Bojack Horseman

All of the professional criticism I’ve read of “Bojack Horseman” focuses entirely too heavily on the show’s humor. Yes, Bojack is an animated show, and like virtually all-American animation, it’s a comedy.

But it isn’t the humor that will keep you coming back. If it were just another animated comedy I would have had no interest in finishing it. I enjoy “Bob’s Burgers” and “Archer,” but I rarely seek them out and, frankly, I find animated comedies to be tiresome.

“Bojack” is something else entirely.

In the first few episodes, you’ll have serious doubts about whether “Bojack” is worth your time; I did. At only about 20 minutes a pop, it’s hard to make those first few chapters of the story anything more than exposition. We learn that our titular Bojack (voiced by Will Arnett) was once upon a time the biggest sitcom star in the world. That time was the ‘90s, and the sitcom was a little show called “Horsin’ Around.”

But what those first few episodes can’t expose is how compelling a character Bojack really is. What really makes him a worthy protagonist is this delicate balance of truly deplorable character traits and occasional silver-lining acts of humanity. Bojack is a dick, an asshole and a pussy. He’s selfish and cowardly and mean-spirited. He’s still riding the coattails of his long-gone sitcom glory, still living off the dole of pseudo-stardom. But he’s compelling. There’s a cynical darkness in him, a hatred of formalities and pleasantries and people (throughout the season we see glimpses of where his darkness comes from) that’s relatable as hell.

The premise of the show, beyond “is a dick, acts like a dick,” involves the protagonist trying to write his autobiography and failing at it. The people in his life include Todd (Aaron Paul), a sitcom rival (and also an anthropomorphic dog) named Mr. Peanutbutter (Paul F. Tompkins) and his agent, a pink cat named Princess Carolyn (Amy Sedaris). In the first episode, a spazzy, neurotic penguin book agent named Pinky Penguin (Patton Oswalt) scolds Bojack for not meeting any of his deadlines. If he continues to not get anything done, he’llbe forced to work with a ghostwriter.

And because he’s a lazy, narcissistic individual, that’s exactly what happens. The ghostwriter is named Diane Nguyen (Alison Brie), and she is about the closest thing to the show’s moral center.

See, unlike most animated shows, Bojack’s entire framework doesn’t exist for the easy creation and deliberation of sight gags and cutaways. It isn’t hemorrhaging reference humor left and right. It exists for the same reason as any worthy piece of fiction: character development.

I’ve spent years enduring “Family Guy” and “South Park” references: dumb kids in my classes with Peter Griffin on their shirts, pieces of human tumbleweed doing their best Eric Cartman impressions. In a word, I was disillusioned. It was hard for me to wrap my brain around the concept of a show such as “Bojack.” Animation and character development, as they’re defined in the American lexicon, seem almost antithetical.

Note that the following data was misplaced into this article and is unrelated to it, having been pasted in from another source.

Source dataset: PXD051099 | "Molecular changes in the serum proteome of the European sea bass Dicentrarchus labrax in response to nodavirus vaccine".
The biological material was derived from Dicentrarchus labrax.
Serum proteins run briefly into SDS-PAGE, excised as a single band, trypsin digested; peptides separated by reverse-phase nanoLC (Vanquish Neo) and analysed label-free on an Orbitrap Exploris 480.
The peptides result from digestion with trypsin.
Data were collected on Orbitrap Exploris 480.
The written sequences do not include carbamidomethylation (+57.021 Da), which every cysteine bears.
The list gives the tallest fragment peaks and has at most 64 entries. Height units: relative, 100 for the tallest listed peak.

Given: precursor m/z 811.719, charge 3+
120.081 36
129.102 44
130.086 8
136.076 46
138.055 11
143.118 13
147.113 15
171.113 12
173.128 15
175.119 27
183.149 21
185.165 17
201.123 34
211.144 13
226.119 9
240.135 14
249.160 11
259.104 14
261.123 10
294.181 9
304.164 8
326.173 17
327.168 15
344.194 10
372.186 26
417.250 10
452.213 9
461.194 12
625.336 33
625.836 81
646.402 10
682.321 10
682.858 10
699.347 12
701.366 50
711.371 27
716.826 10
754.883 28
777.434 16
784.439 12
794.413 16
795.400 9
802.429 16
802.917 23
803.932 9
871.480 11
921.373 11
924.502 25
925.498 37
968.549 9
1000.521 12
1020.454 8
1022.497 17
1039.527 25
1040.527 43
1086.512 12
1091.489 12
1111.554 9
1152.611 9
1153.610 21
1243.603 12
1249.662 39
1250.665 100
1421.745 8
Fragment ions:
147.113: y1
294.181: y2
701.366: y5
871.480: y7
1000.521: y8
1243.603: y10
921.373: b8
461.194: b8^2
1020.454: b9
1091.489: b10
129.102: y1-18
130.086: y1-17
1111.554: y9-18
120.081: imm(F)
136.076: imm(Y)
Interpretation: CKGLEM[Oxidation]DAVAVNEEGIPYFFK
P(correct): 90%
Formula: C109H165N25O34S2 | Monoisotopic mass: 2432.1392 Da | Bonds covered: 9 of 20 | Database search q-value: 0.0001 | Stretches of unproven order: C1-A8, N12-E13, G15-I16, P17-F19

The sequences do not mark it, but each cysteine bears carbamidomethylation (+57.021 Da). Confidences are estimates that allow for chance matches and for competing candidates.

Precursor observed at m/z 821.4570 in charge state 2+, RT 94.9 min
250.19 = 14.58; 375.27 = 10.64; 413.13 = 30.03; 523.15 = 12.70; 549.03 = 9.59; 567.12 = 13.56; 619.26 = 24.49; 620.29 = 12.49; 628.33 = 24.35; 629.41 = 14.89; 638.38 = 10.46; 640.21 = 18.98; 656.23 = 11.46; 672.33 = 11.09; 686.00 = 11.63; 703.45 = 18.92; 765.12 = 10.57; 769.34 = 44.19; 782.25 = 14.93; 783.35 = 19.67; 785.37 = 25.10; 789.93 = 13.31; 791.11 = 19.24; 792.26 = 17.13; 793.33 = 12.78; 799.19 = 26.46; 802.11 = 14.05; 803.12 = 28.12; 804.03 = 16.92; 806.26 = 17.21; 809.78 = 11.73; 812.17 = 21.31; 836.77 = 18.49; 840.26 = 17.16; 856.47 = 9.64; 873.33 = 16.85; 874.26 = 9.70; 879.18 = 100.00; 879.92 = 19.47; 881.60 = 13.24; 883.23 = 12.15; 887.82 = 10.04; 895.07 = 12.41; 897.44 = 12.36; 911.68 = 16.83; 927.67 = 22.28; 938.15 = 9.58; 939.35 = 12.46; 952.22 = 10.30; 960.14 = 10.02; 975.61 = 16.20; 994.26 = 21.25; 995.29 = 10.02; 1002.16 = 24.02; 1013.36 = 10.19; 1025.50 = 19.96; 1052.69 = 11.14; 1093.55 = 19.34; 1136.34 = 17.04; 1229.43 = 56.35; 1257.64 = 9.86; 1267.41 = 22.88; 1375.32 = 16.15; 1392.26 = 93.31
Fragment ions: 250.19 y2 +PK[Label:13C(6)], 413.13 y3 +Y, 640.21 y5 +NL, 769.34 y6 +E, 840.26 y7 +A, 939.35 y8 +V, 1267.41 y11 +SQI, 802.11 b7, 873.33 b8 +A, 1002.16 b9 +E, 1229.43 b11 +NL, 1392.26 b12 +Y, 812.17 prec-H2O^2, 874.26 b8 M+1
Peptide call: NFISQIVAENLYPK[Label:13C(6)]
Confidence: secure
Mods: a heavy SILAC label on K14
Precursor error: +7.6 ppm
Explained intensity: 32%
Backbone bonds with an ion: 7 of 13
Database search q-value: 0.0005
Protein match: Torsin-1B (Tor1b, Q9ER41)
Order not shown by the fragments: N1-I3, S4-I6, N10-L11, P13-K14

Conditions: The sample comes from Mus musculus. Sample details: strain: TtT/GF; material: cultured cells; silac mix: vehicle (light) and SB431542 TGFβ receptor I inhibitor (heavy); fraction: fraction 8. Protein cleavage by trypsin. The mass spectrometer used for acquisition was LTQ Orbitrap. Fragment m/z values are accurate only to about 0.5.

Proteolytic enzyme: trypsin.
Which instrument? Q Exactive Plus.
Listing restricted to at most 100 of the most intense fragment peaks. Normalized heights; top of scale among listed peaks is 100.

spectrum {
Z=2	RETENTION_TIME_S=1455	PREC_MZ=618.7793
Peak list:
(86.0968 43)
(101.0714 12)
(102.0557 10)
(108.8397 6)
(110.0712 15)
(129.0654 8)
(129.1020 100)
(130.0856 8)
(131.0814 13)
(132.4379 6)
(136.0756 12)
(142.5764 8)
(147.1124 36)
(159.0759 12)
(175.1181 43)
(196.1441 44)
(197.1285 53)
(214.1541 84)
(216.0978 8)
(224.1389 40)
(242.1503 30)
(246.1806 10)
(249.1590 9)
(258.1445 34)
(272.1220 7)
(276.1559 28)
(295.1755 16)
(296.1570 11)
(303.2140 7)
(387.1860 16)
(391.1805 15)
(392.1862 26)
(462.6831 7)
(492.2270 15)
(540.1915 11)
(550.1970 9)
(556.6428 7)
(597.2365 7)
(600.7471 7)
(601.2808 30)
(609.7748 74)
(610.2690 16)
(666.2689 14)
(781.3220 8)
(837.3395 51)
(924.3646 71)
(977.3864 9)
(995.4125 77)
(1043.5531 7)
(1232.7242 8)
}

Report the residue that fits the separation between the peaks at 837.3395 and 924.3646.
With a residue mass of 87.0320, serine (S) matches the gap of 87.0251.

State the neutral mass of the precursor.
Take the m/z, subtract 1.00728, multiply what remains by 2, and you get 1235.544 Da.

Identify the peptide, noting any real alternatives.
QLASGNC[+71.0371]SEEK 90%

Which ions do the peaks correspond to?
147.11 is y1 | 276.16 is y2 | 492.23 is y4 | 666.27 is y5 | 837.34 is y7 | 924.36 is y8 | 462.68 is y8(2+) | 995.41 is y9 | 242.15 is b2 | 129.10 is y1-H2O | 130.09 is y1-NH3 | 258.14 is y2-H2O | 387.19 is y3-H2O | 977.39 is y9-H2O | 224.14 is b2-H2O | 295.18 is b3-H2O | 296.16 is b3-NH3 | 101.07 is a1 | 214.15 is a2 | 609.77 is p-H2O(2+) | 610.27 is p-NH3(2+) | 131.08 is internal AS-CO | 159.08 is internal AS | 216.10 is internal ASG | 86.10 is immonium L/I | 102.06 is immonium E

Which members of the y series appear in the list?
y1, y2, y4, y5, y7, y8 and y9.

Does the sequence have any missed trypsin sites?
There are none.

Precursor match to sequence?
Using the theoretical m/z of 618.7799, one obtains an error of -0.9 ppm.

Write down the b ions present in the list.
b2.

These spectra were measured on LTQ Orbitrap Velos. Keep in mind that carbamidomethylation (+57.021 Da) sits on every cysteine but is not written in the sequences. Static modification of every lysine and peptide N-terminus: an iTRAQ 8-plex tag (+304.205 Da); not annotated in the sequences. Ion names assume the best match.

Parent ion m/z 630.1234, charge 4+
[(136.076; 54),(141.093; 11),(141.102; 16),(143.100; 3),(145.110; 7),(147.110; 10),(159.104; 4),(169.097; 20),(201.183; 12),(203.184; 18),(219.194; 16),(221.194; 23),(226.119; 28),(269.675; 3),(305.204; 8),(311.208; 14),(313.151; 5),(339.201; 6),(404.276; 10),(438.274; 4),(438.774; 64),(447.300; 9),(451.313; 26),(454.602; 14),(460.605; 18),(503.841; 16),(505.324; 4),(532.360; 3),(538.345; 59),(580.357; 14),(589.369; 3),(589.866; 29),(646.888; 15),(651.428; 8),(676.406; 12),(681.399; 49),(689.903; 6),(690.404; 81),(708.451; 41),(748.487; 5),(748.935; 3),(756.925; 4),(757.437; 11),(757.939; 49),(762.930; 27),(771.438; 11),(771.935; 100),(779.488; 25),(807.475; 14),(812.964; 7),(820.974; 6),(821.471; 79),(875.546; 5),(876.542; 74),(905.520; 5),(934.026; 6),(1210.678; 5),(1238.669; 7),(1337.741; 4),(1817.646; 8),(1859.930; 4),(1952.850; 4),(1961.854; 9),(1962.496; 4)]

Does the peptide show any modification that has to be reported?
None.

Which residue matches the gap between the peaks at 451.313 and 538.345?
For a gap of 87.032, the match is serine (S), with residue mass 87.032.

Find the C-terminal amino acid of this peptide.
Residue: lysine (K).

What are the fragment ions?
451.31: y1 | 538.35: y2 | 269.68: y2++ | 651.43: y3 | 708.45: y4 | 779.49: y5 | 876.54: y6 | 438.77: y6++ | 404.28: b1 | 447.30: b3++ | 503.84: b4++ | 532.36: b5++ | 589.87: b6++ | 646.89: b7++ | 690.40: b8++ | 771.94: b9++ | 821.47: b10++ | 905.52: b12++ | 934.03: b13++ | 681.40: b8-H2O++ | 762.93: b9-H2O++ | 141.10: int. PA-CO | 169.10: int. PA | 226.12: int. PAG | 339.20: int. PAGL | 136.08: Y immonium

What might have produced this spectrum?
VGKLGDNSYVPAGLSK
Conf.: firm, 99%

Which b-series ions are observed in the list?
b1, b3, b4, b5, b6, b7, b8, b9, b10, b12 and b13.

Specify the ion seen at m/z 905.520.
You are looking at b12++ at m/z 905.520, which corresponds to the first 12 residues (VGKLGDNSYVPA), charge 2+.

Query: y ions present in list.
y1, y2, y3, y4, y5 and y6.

Bojack proves that hypothesis wrong in spades and it has everything to do with the show’s darkness. If its character development operated in the same vein as “Parks and Recreation” or other happy comedies, it wouldn’t work. The fact that Bojack is close to irredeemable is the show’s best quality; it makes it all work. His journey of self-discovery is not a positive one. The show is about him coming to terms with the worst things about himself, his greatest regrets and follies.

In one episode, Bojack is forced to confront his former best friend Herb Kazazz (a brilliant Stanley Tucci), who he betrayed two decades earlier. The betrayal is intentionally ambiguous because it’s part of Bojack’s journey of self-discovery as much as it’s part of ours. By the end of the season Bojack is not a better person, he may in fact be worse, but he’s newly self-aware. Before he can even begin to improve, he has to know himself. When he asks Diane (SPOILER) if he’s a good person in one of the show’s most pivotal scenes, we know that he’s asking rhetorically. He’s asking the question because he wants to be lied to; him knowing the truth about himself is why he asks in the first place, and his vulnerability in that moment is, for him, progress.

“Bojack Horseman” is a funny show (Vincent Adultman, anyone?), but that honestly doesn’t matter. It’s a fascinating character study and even this column only scratches the surface of how it wrings its subjects dry for our entertainment. Bojack’s greatest fears and guilts are laid bare not to make us laugh but to make us sympathize with a deeply troubled man. Well, a deeply troubled horse.

Don’t be afraid of what you see of yourself in Bojack; he’s a horse, but his damage is all human.